“Where is Doug Ford?” at end 2021 (& will he win 2022 Ontario election anyway)??

Dec 28th, 2021 | By | Category: In Brief
“A Poet Letting Off Steam: Ratta tat tat, Elijah” by Michael Seward, December 2021.

NORTH AMERICAN NOTEBOOK. RANDALL WHITE, FERNWOOD PARK, TORONTO, 28 DEC 2021. Shortly before the arrival of Santa Claus (as tracked for the 66th year by NORAD — aka North American Aerospace Defense Command), blogTO ran a piece called “People are wondering where Ontario Premier Doug Ford is right now.”

Written by Karen Longwell, the piece began with : “The whereabouts of Premier Doug Ford are being called into question as a video that seems to show him heading to the cottage continues to circulate … On Twitter, the hashtag #WhereIsDougFord has a long list of people pondering the missing-in-action premier.”

Ms Longwell continued : “While it appears Ford did return to [the old Toronto west-end suburb of] Etobicoke to get his booster shot on Dec. 21, his communications office says Ford hasn’t been able to get into his [Etobicoke] home due to crowds of protesters … ‘The Premier and his family haven’t been able to get into their home for most of the weekend or today because anti-vaxxers have been protesting outside their house.’”

Premier Ford talks about COVID in the fall of 2021.

At a time in local Ontario provincial life when, as elsewhere in the global village, so much is so uncertain, it may actually be vaguely reassuring to note that the year just ending began with similar questions on the whereabouts of Premier Ford.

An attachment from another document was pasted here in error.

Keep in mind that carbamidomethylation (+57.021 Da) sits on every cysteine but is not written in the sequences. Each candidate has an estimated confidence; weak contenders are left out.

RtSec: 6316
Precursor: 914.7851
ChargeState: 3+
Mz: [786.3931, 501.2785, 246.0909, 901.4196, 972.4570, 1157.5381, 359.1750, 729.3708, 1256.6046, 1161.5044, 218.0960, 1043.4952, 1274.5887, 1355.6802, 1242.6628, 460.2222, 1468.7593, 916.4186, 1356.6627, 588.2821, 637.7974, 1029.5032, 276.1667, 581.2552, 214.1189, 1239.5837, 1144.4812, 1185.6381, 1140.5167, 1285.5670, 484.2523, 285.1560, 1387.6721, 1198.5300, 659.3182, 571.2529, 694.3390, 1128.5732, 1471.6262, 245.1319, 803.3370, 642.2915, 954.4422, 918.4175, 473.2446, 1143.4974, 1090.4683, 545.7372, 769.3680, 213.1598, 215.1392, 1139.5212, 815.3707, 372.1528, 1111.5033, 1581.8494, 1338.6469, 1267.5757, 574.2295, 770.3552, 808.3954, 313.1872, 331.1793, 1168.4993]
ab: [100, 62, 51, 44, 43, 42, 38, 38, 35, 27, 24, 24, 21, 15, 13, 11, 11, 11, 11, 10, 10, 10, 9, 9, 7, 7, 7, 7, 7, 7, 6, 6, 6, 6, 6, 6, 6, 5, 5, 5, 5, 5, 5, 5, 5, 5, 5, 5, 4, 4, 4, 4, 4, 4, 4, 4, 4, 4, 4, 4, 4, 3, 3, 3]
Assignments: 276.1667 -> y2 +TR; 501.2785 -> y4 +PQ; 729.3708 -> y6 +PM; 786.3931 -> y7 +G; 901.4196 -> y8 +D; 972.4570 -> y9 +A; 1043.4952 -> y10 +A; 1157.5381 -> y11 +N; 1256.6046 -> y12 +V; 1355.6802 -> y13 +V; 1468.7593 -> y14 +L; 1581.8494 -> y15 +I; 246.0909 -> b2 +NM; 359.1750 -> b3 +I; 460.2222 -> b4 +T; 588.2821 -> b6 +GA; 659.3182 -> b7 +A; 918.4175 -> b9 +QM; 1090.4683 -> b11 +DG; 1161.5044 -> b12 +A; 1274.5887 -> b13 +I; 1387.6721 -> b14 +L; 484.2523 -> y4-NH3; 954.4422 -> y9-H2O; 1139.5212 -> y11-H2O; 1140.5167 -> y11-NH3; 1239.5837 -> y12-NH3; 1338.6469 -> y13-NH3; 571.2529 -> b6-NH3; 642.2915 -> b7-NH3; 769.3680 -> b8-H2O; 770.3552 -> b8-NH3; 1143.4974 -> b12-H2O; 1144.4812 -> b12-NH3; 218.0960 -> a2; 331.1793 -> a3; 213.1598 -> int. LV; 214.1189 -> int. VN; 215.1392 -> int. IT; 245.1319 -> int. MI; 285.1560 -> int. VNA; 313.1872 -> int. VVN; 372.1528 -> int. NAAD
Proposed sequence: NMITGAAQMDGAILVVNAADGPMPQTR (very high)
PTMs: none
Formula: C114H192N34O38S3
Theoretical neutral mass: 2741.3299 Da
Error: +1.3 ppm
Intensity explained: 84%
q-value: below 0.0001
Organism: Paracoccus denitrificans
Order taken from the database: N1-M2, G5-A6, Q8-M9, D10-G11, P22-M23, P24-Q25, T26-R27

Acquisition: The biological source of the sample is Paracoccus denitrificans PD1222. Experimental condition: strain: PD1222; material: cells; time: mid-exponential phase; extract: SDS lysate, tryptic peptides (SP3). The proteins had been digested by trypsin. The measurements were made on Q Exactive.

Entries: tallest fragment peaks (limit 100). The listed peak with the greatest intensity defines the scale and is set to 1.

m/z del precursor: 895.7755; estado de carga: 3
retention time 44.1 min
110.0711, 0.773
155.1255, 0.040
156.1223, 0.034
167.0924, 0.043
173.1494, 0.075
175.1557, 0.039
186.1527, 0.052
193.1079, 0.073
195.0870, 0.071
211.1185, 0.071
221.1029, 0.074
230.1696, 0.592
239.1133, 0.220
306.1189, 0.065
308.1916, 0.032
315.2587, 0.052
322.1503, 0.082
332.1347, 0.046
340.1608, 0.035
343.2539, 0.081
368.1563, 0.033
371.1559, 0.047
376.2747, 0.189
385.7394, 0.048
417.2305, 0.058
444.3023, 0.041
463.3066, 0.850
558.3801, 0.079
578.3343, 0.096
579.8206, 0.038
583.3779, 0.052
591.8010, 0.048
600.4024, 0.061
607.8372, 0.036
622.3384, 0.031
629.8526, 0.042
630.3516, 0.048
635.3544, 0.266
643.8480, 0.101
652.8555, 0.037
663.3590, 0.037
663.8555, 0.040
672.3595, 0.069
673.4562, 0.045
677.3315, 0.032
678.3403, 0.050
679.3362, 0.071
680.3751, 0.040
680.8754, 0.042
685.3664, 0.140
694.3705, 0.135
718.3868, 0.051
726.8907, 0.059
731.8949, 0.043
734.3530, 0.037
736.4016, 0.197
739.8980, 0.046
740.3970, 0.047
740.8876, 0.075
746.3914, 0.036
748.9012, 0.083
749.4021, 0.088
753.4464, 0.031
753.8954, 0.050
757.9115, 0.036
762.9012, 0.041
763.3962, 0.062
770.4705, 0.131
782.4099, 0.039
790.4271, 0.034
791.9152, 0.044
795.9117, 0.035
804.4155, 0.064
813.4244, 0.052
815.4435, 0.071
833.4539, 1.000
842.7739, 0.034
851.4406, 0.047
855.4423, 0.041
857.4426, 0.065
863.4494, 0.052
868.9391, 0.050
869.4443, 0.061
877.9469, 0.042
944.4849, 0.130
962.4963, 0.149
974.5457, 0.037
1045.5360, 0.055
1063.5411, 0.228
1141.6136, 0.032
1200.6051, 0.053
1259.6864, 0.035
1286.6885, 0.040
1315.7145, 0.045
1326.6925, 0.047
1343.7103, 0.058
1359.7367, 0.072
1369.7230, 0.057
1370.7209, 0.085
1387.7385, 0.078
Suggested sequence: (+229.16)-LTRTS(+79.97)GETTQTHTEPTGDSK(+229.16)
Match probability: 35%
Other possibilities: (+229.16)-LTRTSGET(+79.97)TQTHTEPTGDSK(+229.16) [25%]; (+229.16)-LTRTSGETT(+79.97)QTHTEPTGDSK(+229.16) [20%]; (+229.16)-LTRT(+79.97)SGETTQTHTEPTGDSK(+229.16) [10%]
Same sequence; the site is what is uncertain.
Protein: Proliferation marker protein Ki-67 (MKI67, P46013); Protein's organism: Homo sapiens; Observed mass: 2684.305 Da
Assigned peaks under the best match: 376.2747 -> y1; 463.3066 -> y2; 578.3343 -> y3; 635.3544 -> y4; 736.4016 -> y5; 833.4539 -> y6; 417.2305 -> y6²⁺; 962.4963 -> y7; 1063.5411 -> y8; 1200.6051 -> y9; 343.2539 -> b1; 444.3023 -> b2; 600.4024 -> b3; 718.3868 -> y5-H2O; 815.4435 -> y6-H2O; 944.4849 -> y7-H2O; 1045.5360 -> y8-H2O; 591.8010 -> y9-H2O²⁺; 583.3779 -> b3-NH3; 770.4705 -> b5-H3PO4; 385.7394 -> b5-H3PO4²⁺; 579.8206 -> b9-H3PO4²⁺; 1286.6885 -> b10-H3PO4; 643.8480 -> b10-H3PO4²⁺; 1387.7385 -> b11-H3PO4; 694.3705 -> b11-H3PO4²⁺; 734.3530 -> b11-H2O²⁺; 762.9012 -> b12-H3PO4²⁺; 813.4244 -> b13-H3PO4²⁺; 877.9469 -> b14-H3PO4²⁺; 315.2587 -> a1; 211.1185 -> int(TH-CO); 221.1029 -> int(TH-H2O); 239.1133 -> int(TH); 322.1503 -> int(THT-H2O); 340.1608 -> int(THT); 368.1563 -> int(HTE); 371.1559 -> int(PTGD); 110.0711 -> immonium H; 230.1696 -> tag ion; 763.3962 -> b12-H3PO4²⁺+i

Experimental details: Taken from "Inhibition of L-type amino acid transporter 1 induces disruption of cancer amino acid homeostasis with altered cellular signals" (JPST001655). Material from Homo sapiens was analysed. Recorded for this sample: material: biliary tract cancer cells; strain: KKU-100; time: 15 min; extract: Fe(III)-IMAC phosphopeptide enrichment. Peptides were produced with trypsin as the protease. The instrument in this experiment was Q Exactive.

In the later part of January 2021, blogTO had already published a piece headlined “Doug Ford’s office denies rumours that he was at his cottage this weekend.” Here Becky Robertson complained that “Ontario residents have been particularly peeved at Premier Doug Ford in recent days after allegations began swirling across social media that he made a sneaky trip up to his cottage over the weekend.”

Ms Robertson went on : “It’s not the first time Ford has been blasted for heading up north amid pandemic lockdown, either: he had to explain back in the spring why he made the trip from Toronto to Muskoka over the Easter long weekend after he had asked people to hold off on leaving their primary residences … He claimed at that time that he had driven up simply to check up on his place, and was home within hours.”

Ford family cottage in the summer of 2011.

As it happens, public (or at least media) fascination with the Ford family cottage and its various inhabitants at various points in time can be traced on Google at least as far back as Enzo DiMatteo’s NOW Magazine piece of July 4, 2011, on “The Ford Family compound … A few facts about Rob Ford’s cottage.”

This piece by the eminent Mr. DiMatteo from 10 years ago is still worth some brief quotation : “Location : On picturesque Fawn Lake in the Muskokas about half way between Bracebridge and Huntsville … Also known as El Rancho Grande … Who owns it : … the mayor’s Big Brother Doug Jr. … councillor for Ward 2 … What it looks like : Circa 1967 Viceroy and the place to party on the lake — sandy beach along the waterfront with … all the water toys.”

I have uncovered this trivial data while trying to probe what strikes me as the increasing mystery of Premier Doug Ford, and his contributions as government leader of Canada’s most populous province. (And ultimately those of the Ford family generally, including the late Toronto Mayor Rob Ford, the late 1990s Ontario PC MPP Doug Ford Sr, and even the current Toronto city councillor Michael Ford, nephew of Rob and Doug.)

Untitled mixed media by Michael Seward, December 2021.